As Hillary Clinton and the Democratic National Committee attempt to tear the Bernie Sanders campaign to shreds, one can’t help but recall that time that Sanders, perhaps unwisely, spared her from scrutiny over the crime she committed with her private email server — the crime she desperately attempts to downplay. Also missing from the discussions of the data breech is the fact that the same thing happened in 2008, except Clinton’s campaign is the one who gained access, and naturally nobody was disciplined over it.
Late Thursday night, the DNC announced that they are cutting off the Sanders campaign’s access to its comprehensive 50-state voter file that lists voter patterns and preferences, which effectively halts their ability to reach out to voters.
“The DNC, in an inappropriate overreaction, has denied us access to our own data,” Sanders campaign manager Jeff Weaver said. “In other words, the leadership of the Democratic National Committee is actively trying to undermine our campaign.”
What they failed to mention is the fact that this wasn’t the first time the firewall had went down, and that the Sanders campaign were the ones who originally alerted the DNC to the issue, in October — as their glitch meant that their own data was also left vulnerable.
“We were very concerned that large amounts of our own data was being downloaded and we contacted the DNC to remedy the situation,” Weaver told CNN. “We talked to them and we were assured that this was going to be taken care of. But apparently they are not competent in terms of maintaining the security of their data between the campaigns.”
They claim that during a 30-minute glitch in NGP VAN, the vendor that handles the DNC’s voter data, the firewall went down and a low-level Sanders staffer gained access to Clinton’s notes in the database. The staffer was fired, and the campaign maintains that they do not have any of the information that he had viewed.
On Friday evening however, Clinton’s Press Secretary Brian Fallon tweeted a dig at the Sanders campaign.
Four users linked to @SenSanders campaign steal data from a rival campaign. Only one is fired. Guess the others get a pat on the back
— Brian Fallon (@brianefallon) December 18, 2015
His claim contradicts the statement issued by NGP VAN, the company responsible for the faulty data software, who have confirmed that the data was visible to one user, who was not able to export or save it, for only a brief amount of time.
The exaggeration by the Clinton campaign is not only disturbing because of the lie, but also because Clinton herself has committed a far worse computer crime that Sanders was gracious enough to defend her over.
During the Democratic debate in October, Anderson Cooper asked Clinton about her email scandal and her upcoming testimony in front of Congress.
“I’ve taken responsibility for it,” Clinton responded, attempting to avoid the issue. “I did say it was a mistake.”
Instead of tearing her a new one for potentially putting national security at risk, Sanders interjected and declared, “I think the secretary is right, and that is, I think the American people are sick and tired of hearing about your damn emails.”
As Clinton desperately tries to downplay the fact that she broke the law, her campaign is now attacking Sanders for a far more minor glitch. No matter what you think of the former first-lady, there are laws that specify which forms of communication government officials can use as part of their official duties, that are designed to provide transparency, and she personally broke them.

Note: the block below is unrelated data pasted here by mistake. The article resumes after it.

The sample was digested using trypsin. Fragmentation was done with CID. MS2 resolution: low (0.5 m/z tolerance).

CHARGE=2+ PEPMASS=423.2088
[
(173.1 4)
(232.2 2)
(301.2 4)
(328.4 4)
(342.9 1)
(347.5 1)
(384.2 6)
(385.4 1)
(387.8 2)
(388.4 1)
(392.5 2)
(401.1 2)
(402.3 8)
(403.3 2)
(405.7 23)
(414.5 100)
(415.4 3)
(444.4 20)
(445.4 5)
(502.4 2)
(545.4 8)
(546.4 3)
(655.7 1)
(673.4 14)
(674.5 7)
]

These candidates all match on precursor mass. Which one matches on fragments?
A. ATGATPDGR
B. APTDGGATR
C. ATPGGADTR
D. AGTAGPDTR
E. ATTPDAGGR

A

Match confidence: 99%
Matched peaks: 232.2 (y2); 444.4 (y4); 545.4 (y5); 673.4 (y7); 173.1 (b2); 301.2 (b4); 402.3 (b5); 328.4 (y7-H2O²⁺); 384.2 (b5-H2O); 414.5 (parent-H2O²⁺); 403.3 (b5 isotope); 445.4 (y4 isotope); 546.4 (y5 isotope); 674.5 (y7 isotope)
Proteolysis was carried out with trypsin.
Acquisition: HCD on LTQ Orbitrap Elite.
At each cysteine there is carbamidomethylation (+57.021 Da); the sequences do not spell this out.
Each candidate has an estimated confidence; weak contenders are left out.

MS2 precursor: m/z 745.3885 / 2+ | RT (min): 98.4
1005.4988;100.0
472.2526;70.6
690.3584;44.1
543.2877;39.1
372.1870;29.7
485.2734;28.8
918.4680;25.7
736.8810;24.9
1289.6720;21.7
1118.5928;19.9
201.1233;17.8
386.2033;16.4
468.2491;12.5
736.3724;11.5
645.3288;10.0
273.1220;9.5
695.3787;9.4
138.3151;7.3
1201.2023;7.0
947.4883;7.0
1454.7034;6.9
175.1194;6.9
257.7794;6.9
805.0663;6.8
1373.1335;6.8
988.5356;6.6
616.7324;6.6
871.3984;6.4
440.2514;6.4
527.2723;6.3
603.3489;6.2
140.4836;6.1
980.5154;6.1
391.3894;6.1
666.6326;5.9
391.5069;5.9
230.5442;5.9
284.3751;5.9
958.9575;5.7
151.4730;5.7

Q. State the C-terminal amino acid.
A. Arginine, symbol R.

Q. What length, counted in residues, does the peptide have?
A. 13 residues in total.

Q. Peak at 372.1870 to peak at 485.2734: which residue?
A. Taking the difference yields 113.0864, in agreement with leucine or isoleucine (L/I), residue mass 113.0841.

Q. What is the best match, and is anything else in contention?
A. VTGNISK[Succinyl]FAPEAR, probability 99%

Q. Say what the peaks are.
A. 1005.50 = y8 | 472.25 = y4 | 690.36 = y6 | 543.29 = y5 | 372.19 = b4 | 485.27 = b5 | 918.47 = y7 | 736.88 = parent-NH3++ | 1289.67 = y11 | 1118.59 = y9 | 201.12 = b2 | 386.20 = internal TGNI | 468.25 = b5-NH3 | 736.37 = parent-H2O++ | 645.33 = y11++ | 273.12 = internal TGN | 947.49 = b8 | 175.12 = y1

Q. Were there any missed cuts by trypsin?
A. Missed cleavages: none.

Making this attack on Sanders even more interesting, the same glitch happened back in 2008, except Clinton was the one who benefited. No disciplinary action was taken against her campaign — shocker, right?
Essentially what I am trying to say here is, Clinton has no business attacking Sanders over a mistake by a low-level campaign staffer.
Sanders sticks to the issues. He has not based his campaign on attacking Clinton, despite there being plenty of fodder out there to go after her with. Perhaps it is time Clinton and her cronies at the DNC do the same.
As Clinton raises money in private fundraisers with those who are elite enough to afford them, Sanders is out marching with the people and raising money from a whopping two million people with average contributions of $30 or less. He is meeting with activists, joining pickets, attending forums, and discussing issues that matter.
Demonstrating the love that Sanders is receiving by actually earning it, a petition to give the voter file back to the Sanders campaign had reached 228,311 signatures by Friday evening.
“We are taking on the establishment and I’m sure there are people within the Democratic establishment who are not happy about the overwhelming success that Bernie Sanders is having all across this country,” Weaver also stated. “But we are determined to win this campaign and we’re going to win this campaign by talking about the issues that are important to the American people. To do that we are going to need our data, which has been stolen by the DNC.”
His campaign has also filed a federal lawsuit against the Democratic Party for withholding their data.
“This is unacceptable. Individual leaders of the DNC can support Hillary Clinton in any way they want, but they are not going to sabotage our campaign – one of the strongest grassroots campaigns in modern history,” Weaver said in a statement.
Maybe Clinton should have just kept her notes on a private server, she gets away with it anyways.
Featured image via Flickr